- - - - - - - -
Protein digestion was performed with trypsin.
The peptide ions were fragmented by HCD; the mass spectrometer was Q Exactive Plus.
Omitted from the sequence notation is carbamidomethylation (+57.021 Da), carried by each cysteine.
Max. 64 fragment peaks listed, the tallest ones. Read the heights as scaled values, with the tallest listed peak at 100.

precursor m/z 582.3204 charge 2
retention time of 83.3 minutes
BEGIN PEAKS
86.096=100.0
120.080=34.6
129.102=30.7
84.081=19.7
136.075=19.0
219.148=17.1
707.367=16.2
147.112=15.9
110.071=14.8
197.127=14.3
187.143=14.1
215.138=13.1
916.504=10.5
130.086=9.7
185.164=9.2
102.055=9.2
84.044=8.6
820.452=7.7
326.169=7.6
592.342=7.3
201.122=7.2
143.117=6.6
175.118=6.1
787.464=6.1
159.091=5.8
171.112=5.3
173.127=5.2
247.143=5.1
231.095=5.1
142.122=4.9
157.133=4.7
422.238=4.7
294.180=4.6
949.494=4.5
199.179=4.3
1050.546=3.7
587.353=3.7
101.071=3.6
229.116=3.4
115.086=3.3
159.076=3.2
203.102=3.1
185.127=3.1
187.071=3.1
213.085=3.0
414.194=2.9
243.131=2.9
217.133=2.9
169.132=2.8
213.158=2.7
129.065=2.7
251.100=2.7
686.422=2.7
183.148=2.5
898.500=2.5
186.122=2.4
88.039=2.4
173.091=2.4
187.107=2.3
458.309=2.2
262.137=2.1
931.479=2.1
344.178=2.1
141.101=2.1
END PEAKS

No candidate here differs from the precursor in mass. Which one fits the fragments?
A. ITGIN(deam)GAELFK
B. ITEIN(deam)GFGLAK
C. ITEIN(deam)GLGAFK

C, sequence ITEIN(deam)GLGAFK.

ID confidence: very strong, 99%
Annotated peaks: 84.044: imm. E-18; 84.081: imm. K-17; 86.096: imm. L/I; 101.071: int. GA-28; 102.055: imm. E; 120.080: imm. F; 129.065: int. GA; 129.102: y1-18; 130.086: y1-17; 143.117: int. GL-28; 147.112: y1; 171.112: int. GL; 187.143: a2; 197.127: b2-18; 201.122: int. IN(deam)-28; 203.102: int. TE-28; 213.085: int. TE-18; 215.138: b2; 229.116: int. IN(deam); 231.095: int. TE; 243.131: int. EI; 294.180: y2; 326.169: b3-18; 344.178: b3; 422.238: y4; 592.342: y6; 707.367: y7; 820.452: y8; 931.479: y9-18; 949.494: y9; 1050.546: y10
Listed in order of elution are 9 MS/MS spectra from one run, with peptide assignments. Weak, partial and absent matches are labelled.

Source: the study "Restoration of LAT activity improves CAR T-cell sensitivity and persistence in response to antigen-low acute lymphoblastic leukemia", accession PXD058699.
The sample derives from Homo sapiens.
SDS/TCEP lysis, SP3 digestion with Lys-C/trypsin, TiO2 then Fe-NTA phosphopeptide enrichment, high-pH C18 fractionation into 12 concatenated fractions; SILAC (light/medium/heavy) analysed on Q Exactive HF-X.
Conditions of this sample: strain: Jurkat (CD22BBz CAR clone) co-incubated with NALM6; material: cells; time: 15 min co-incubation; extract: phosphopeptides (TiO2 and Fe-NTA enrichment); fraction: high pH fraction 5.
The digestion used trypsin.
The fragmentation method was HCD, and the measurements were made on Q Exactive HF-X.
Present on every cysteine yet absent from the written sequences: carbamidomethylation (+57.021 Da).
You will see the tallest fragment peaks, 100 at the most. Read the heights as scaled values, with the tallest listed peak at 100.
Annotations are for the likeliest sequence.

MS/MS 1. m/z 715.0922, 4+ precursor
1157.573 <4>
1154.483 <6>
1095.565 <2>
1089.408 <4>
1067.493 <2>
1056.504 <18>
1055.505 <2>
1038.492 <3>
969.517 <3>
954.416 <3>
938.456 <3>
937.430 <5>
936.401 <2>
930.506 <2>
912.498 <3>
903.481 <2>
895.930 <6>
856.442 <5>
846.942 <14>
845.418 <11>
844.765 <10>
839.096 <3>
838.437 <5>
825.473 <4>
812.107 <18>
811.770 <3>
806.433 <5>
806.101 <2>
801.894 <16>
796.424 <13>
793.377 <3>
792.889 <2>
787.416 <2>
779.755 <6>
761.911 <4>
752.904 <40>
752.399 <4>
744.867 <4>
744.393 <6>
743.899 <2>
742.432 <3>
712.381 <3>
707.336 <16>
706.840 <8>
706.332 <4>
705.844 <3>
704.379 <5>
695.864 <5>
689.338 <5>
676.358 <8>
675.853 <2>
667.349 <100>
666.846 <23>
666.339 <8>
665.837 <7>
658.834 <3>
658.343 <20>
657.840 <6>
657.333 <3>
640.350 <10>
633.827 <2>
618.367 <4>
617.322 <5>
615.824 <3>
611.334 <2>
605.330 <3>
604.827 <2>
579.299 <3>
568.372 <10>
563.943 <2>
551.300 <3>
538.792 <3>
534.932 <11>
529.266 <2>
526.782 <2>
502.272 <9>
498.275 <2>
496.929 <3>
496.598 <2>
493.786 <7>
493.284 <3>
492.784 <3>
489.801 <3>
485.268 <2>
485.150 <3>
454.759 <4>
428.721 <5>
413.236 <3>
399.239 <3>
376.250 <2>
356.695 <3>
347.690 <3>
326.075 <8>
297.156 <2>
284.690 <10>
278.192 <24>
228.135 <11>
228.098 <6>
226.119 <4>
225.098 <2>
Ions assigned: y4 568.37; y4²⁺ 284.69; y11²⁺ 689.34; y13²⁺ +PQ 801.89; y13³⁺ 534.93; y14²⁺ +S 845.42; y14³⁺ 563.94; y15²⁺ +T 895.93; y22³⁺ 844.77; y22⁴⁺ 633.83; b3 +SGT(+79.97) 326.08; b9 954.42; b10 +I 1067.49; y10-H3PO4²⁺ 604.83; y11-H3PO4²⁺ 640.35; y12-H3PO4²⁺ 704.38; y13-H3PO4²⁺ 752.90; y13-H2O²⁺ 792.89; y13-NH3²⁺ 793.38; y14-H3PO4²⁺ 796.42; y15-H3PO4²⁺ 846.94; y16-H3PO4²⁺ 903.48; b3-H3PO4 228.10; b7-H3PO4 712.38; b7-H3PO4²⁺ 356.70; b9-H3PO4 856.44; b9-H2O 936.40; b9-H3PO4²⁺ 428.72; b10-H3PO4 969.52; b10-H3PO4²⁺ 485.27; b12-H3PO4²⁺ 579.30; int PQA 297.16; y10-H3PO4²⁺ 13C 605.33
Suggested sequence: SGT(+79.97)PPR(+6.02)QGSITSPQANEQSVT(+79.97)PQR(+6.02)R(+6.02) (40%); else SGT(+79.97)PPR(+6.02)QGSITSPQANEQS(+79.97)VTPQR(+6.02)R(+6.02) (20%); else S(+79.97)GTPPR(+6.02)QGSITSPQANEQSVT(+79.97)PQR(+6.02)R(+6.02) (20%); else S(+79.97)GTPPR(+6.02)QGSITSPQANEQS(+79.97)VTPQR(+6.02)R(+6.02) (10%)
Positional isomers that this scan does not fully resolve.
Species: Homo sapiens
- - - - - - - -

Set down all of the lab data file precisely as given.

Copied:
Protein digestion was performed with trypsin.
The peptide ions were fragmented by HCD; the mass spectrometer was Q Exactive Plus.
Omitted from the sequence notation is carbamidomethylation (+57.021 Da), carried by each cysteine.
Max. 64 fragment peaks listed, the tallest ones. Read the heights as scaled values, with the tallest listed peak at 100.

precursor m/z 582.3204 charge 2
retention time of 83.3 minutes
BEGIN PEAKS
86.096=100.0
120.080=34.6
129.102=30.7
84.081=19.7
136.075=19.0
219.148=17.1
707.367=16.2
147.112=15.9
110.071=14.8
197.127=14.3
187.143=14.1
215.138=13.1
916.504=10.5
130.086=9.7
185.164=9.2
102.055=9.2
84.044=8.6
820.452=7.7
326.169=7.6
592.342=7.3
201.122=7.2
143.117=6.6
175.118=6.1
787.464=6.1
159.091=5.8
171.112=5.3
173.127=5.2
247.143=5.1
231.095=5.1
142.122=4.9
157.133=4.7
422.238=4.7
294.180=4.6
949.494=4.5
199.179=4.3
1050.546=3.7
587.353=3.7
101.071=3.6
229.116=3.4
115.086=3.3
159.076=3.2
203.102=3.1
185.127=3.1
187.071=3.1
213.085=3.0
414.194=2.9
243.131=2.9
217.133=2.9
169.132=2.8
213.158=2.7
129.065=2.7
251.100=2.7
686.422=2.7
183.148=2.5
898.500=2.5
186.122=2.4
88.039=2.4
173.091=2.4
187.107=2.3
458.309=2.2
262.137=2.1
931.479=2.1
344.178=2.1
141.101=2.1
END PEAKS

No candidate here differs from the precursor in mass. Which one fits the fragments?
A. ITGIN(deam)GAELFK
B. ITEIN(deam)GFGLAK
C. ITEIN(deam)GLGAFK

C, sequence ITEIN(deam)GLGAFK.

ID confidence: very strong, 99%
Annotated peaks: 84.044: imm. E-18; 84.081: imm. K-17; 86.096: imm. L/I; 101.071: int. GA-28; 102.055: imm. E; 120.080: imm. F; 129.065: int. GA; 129.102: y1-18; 130.086: y1-17; 143.117: int. GL-28; 147.112: y1; 171.112: int. GL; 187.143: a2; 197.127: b2-18; 201.122: int. IN(deam)-28; 203.102: int. TE-28; 213.085: int. TE-18; 215.138: b2; 229.116: int. IN(deam); 231.095: int. TE; 243.131: int. EI; 294.180: y2; 326.169: b3-18; 344.178: b3; 422.238: y4; 592.342: y6; 707.367: y7; 820.452: y8; 931.479: y9-18; 949.494: y9; 1050.546: y10
Listed in order of elution are 9 MS/MS spectra from one run, with peptide assignments. Weak, partial and absent matches are labelled.

Source: the study "Restoration of LAT activity improves CAR T-cell sensitivity and persistence in response to antigen-low acute lymphoblastic leukemia", accession PXD058699.
The sample derives from Homo sapiens.
SDS/TCEP lysis, SP3 digestion with Lys-C/trypsin, TiO2 then Fe-NTA phosphopeptide enrichment, high-pH C18 fractionation into 12 concatenated fractions; SILAC (light/medium/heavy) analysed on Q Exactive HF-X.
Conditions of this sample: strain: Jurkat (CD22BBz CAR clone) co-incubated with NALM6; material: cells; time: 15 min co-incubation; extract: phosphopeptides (TiO2 and Fe-NTA enrichment); fraction: high pH fraction 5.
The digestion used trypsin.
The fragmentation method was HCD, and the measurements were made on Q Exactive HF-X.
Present on every cysteine yet absent from the written sequences: carbamidomethylation (+57.021 Da).
You will see the tallest fragment peaks, 100 at the most. Read the heights as scaled values, with the tallest listed peak at 100.
Annotations are for the likeliest sequence.

MS/MS 1. m/z 715.0922, 4+ precursor
1157.573 <4>
1154.483 <6>
1095.565 <2>
1089.408 <4>
1067.493 <2>
1056.504 <18>
1055.505 <2>
1038.492 <3>
969.517 <3>
954.416 <3>
938.456 <3>
937.430 <5>
936.401 <2>
930.506 <2>
912.498 <3>
903.481 <2>
895.930 <6>
856.442 <5>
846.942 <14>
845.418 <11>
844.765 <10>
839.096 <3>
838.437 <5>
825.473 <4>
812.107 <18>
811.770 <3>
806.433 <5>
806.101 <2>
801.894 <16>
796.424 <13>
793.377 <3>
792.889 <2>
787.416 <2>
779.755 <6>
761.911 <4>
752.904 <40>
752.399 <4>
744.867 <4>
744.393 <6>
743.899 <2>
742.432 <3>
712.381 <3>
707.336 <16>
706.840 <8>
706.332 <4>
705.844 <3>
704.379 <5>
695.864 <5>
689.338 <5>
676.358 <8>
675.853 <2>
667.349 <100>
666.846 <23>
666.339 <8>
665.837 <7>
658.834 <3>
658.343 <20>
657.840 <6>
657.333 <3>
640.350 <10>
633.827 <2>
618.367 <4>
617.322 <5>
615.824 <3>
611.334 <2>
605.330 <3>
604.827 <2>
579.299 <3>
568.372 <10>
563.943 <2>
551.300 <3>
538.792 <3>
534.932 <11>
529.266 <2>
526.782 <2>
502.272 <9>
498.275 <2>
496.929 <3>
496.598 <2>
493.786 <7>
493.284 <3>
492.784 <3>
489.801 <3>
485.268 <2>
485.150 <3>
454.759 <4>
428.721 <5>
413.236 <3>
399.239 <3>
376.250 <2>
356.695 <3>
347.690 <3>
326.075 <8>
297.156 <2>
284.690 <10>
278.192 <24>
228.135 <11>
228.098 <6>
226.119 <4>
225.098 <2>
Ions assigned: y4 568.37; y4²⁺ 284.69; y11²⁺ 689.34; y13²⁺ +PQ 801.89; y13³⁺ 534.93; y14²⁺ +S 845.42; y14³⁺ 563.94; y15²⁺ +T 895.93; y22³⁺ 844.77; y22⁴⁺ 633.83; b3 +SGT(+79.97) 326.08; b9 954.42; b10 +I 1067.49; y10-H3PO4²⁺ 604.83; y11-H3PO4²⁺ 640.35; y12-H3PO4²⁺ 704.38; y13-H3PO4²⁺ 752.90; y13-H2O²⁺ 792.89; y13-NH3²⁺ 793.38; y14-H3PO4²⁺ 796.42; y15-H3PO4²⁺ 846.94; y16-H3PO4²⁺ 903.48; b3-H3PO4 228.10; b7-H3PO4 712.38; b7-H3PO4²⁺ 356.70; b9-H3PO4 856.44; b9-H2O 936.40; b9-H3PO4²⁺ 428.72; b10-H3PO4 969.52; b10-H3PO4²⁺ 485.27; b12-H3PO4²⁺ 579.30; int PQA 297.16; y10-H3PO4²⁺ 13C 605.33
Suggested sequence: SGT(+79.97)PPR(+6.02)QGSITSPQANEQSVT(+79.97)PQR(+6.02)R(+6.02) (40%); else SGT(+79.97)PPR(+6.02)QGSITSPQANEQS(+79.97)VTPQR(+6.02)R(+6.02) (20%); else S(+79.97)GTPPR(+6.02)QGSITSPQANEQSVT(+79.97)PQR(+6.02)R(+6.02) (20%); else S(+79.97)GTPPR(+6.02)QGSITSPQANEQS(+79.97)VTPQR(+6.02)R(+6.02) (10%)
Positional isomers that this scan does not fully resolve.
Species: Homo sapiens